Last year, I conducted alumni interviews for Yale applicants. It's an easy gig. You take a smart, ambitious 17-year-old out for hot chocolate, ask him about his life and then report back to the university, "Yup, this is another great kid."
I recently got an email asking me to reenlist. Was I ready for another admissions season? I checked "No," mostly because "Never again" wasn't an option. I hold no grudge. I have no ax to grind. It's just that the whole process is so spectacularly insane that participating in it — even in such a peripheral role — feels like watching spiders crawl out of my tear ducts.
In the last couple of decades, Yale's applicant pool has gone from hypercompetitive to a Darwinian dystopia so cutthroat you'd feel guilty even simulating it on a computer, just in case the simulations had emotions.
I don't fault the university. For every bed in the freshman dorms, 20 kids are lining up, at least five of whom are high school rock stars. From that murderer's row, admissions officers face the impossible task of picking just one. There's no right answer.
Still, it makes me queasy that the admissions game is so random and, simultaneously, so intimate.
With so many qualified students, top colleges don't — as you might expect — look for the very best. They don't even operate on a single, well-defined notion of what "best" means. Instead, they go for balance. They're just trying to fill their campus with a diverse cohort of freshmen. Consistency and fairness — whatever that would mean — have nothing to do with it. It's like making trail mix. You don't care whether this particular peanut is more deserving than that particular chocolate chip. You're just choosing high-quality ingredients that go well together.
Granted, this method might not seem random from the university's perspective. But it is from the students'. One year favors trumpeters, the next favors bassoonists, and kids have no way of knowing whether their particular skills will be in demand this time around.
For this reason, rejection by a university ought to feel like getting swiped left on Tinder. There's nothing terribly personal about it. The admissions office doesn't really know you. The university is just looking out for its own interests, and you don't happen to fit into the picture.
But campus tours, information sessions, supplemental essays, test scores, transcripts, letters of recommendation and, last but not least, alumni interviews make applying to college resemble a lengthy romantic courtship. Rejection feels less like striking out on a first date than getting left at the altar.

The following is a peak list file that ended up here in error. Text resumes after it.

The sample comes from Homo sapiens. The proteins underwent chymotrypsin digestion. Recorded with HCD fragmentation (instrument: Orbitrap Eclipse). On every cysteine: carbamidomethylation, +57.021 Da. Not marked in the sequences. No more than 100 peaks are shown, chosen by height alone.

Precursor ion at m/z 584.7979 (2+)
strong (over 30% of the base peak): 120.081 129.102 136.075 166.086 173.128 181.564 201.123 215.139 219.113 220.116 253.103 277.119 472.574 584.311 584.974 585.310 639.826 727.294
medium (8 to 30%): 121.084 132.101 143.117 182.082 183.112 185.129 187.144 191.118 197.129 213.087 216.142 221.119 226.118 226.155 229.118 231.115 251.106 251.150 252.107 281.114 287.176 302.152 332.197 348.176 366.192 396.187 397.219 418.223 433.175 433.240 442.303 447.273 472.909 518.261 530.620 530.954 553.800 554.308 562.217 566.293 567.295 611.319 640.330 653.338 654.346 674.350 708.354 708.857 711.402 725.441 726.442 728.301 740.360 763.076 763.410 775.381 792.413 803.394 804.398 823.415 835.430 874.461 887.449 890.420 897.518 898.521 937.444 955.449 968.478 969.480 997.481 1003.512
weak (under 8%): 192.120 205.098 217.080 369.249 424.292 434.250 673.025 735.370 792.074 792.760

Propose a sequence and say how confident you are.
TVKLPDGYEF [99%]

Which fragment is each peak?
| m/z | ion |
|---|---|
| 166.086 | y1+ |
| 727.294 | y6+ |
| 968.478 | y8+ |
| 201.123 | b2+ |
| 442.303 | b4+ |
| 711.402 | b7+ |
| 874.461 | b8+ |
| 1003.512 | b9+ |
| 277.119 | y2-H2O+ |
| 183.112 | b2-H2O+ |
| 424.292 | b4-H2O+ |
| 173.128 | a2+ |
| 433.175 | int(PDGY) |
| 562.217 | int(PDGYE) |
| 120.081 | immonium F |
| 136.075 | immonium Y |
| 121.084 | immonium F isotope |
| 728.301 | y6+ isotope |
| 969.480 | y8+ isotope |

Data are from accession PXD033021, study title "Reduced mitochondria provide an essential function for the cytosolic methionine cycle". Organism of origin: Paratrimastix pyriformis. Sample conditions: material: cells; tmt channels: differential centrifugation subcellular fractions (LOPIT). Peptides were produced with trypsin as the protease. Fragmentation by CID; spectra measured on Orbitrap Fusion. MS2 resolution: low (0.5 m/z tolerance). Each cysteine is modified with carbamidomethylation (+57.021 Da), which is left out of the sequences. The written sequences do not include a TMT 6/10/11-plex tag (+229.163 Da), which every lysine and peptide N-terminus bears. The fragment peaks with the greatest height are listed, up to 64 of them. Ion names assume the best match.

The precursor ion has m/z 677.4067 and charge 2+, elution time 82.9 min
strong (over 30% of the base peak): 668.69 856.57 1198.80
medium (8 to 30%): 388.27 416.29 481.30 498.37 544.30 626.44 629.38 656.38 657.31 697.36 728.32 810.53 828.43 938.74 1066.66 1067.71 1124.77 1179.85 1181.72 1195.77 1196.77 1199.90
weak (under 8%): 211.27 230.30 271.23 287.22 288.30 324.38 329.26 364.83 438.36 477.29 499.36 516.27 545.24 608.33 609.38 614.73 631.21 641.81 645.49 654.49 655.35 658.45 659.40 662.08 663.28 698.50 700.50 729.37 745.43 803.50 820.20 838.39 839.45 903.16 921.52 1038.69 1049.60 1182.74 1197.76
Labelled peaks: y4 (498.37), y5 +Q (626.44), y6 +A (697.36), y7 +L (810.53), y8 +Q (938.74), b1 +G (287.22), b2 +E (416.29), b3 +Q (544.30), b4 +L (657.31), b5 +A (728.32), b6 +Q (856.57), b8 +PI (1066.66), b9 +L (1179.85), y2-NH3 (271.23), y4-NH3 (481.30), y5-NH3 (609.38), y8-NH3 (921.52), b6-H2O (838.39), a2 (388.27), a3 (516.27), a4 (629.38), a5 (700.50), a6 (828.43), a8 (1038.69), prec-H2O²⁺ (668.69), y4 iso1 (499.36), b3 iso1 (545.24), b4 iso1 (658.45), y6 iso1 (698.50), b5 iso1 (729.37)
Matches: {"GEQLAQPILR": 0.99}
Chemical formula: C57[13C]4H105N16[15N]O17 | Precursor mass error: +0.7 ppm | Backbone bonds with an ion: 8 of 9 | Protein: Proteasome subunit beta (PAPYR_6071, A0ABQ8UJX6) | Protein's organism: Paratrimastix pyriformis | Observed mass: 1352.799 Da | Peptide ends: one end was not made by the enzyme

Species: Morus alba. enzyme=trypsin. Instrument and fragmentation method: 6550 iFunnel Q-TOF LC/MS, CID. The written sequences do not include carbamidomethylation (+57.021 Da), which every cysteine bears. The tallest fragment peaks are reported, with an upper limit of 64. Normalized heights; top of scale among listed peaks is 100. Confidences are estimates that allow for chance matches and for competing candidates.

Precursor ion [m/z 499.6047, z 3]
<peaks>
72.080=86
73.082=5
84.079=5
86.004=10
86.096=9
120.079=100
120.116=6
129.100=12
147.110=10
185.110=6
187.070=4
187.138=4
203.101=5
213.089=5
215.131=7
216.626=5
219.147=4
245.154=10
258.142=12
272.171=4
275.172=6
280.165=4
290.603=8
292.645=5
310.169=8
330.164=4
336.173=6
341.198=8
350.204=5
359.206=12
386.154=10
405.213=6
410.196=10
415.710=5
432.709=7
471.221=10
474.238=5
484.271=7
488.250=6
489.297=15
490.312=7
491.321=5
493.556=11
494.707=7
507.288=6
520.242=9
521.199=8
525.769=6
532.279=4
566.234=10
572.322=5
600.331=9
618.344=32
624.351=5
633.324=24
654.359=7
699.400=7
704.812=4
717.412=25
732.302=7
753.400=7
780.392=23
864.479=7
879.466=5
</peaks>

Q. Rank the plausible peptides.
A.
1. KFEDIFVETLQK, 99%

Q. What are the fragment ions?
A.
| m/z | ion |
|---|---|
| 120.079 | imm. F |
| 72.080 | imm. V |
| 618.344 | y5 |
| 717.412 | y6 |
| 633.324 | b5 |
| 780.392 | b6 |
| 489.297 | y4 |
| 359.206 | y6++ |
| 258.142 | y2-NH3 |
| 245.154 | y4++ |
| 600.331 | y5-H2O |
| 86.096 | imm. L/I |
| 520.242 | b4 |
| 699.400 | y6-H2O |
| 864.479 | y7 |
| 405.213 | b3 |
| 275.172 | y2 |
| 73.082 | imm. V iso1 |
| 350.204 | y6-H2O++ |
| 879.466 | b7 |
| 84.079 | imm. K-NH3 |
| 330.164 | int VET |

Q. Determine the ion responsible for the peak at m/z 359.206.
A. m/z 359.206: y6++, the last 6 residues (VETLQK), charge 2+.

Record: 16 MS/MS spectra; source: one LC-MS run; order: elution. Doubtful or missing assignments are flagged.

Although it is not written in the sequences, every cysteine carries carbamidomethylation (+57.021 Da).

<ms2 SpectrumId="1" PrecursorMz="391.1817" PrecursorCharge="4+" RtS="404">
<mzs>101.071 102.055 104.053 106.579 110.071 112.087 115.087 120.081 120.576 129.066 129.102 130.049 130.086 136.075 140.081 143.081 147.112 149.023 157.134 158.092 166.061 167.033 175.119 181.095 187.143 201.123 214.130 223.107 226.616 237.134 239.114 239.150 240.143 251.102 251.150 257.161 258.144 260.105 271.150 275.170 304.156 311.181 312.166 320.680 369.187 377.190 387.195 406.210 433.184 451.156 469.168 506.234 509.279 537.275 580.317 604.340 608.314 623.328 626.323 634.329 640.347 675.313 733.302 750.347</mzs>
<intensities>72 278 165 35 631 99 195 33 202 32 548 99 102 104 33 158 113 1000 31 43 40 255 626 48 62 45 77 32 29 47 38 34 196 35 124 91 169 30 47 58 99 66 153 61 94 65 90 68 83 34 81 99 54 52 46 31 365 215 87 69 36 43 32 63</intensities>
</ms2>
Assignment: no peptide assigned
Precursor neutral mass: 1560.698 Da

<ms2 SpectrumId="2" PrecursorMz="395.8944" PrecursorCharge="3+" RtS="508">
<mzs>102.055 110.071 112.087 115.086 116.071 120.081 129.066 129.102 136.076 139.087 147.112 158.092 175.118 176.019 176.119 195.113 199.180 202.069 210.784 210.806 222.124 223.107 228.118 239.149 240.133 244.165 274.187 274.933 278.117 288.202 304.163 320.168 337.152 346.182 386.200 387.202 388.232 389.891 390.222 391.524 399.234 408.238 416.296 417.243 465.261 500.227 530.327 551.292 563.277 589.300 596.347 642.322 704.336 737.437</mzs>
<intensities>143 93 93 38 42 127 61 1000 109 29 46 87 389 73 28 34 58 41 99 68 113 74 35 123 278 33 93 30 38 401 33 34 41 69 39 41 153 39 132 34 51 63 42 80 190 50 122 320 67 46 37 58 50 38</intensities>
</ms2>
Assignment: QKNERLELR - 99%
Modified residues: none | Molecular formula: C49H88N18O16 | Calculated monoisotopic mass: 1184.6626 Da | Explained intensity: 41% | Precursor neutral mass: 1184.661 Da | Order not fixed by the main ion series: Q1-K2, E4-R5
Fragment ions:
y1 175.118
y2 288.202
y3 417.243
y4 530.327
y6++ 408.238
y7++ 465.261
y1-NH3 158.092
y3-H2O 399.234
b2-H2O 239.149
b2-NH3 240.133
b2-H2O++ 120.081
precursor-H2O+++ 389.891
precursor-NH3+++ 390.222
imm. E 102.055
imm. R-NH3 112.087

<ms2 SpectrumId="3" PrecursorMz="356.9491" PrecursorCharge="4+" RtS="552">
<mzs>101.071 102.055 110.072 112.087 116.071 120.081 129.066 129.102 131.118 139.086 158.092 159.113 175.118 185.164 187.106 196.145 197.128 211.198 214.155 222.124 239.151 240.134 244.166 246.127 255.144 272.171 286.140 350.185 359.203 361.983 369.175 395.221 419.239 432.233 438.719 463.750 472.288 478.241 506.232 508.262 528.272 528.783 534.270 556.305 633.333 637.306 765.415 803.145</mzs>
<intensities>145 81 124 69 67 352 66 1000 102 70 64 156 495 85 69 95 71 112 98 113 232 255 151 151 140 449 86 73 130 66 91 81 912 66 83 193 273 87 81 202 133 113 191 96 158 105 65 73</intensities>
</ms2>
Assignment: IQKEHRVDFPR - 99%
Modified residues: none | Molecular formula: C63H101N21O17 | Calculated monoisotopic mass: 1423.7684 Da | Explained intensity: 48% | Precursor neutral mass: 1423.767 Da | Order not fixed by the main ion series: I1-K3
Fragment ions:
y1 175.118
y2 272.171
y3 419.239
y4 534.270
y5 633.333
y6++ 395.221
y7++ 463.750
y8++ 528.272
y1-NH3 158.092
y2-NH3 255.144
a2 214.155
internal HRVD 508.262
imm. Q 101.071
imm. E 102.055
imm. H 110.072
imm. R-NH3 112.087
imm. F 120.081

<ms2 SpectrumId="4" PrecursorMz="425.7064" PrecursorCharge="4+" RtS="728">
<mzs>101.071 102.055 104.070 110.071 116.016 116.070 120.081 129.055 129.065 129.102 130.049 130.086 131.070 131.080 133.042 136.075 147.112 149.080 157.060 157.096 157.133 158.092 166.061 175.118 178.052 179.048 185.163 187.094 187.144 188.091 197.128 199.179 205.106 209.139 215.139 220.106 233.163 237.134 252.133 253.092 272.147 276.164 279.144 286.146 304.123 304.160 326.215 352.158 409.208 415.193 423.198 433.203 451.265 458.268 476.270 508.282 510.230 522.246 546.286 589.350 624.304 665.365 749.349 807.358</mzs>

Just look at the demands of the Common Application. Write a confessional essay. Document your leisure activities in meticulous detail. Muse on a philosophical question. Tell us what you love about our school. Give us testimonials from your teachers.
The application becomes an autobiography, an audit of your whole self: ambitions, achievements, convictions. The process feels customized, personalized, complete. Before they make a decision, universities like Yale insist on peering into your very soul.
Although I see why they want so much information, all this data puts a mask of intimacy on what is inevitably a factory system. No matter how sincere their intentions, the Yale admissions team is beholden to grim statistical reality: 94% of students are getting rejection letters, period.
Long story short, that's why I won't reenlist as an interviewer. As much as I loved my college education, I don't want to be the face of a process that's unpredictable, opaque and (at least 94% of the time) disappointing.
It's particularly discouraging to contemplate that thousands upon thousands of Yale rejects would have thrived there if they'd just gotten the thick "yes" envelope instead of the thin "no" one. You may have heard this chestnut: "The hardest thing about getting a Yale (or Harvard, or Stanford or Fill-in-the-Blank Elite University) degree is getting accepted in the first place." For me, it rings true. Dozens of people have asked me, "Wow, how did you get into Yale?" Not a single one has ever asked, "Wow, how did you manage Yale coursework?"
Maybe the psychologist Barry Schwartz had it right when he said that universities should switch to a pure lottery system. "Every selective school," he once wrote, "should establish criteria [for admission]…. Then, the names of all applicants who meet these criteria would be put into a hat and the winners would be drawn at random."
Before dismissing Schwartz's proposal, remember that we already have a random process, disguised as a deliberative one. Why not take off the mask?
Ben Orlin teaches math in Birmingham, England.